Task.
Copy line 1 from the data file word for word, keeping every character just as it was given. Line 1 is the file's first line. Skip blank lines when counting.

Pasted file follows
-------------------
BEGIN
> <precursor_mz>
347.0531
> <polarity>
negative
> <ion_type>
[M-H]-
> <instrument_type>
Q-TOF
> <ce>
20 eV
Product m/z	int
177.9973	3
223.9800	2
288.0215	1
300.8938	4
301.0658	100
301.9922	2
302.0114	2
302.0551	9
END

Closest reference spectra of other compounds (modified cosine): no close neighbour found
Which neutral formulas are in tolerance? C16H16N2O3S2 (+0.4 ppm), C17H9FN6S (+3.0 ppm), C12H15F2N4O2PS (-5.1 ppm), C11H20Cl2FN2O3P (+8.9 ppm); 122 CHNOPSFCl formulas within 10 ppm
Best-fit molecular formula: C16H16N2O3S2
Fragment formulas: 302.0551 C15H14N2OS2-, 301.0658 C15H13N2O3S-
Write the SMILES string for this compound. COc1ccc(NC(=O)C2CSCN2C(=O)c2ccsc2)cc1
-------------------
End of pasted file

BEGIN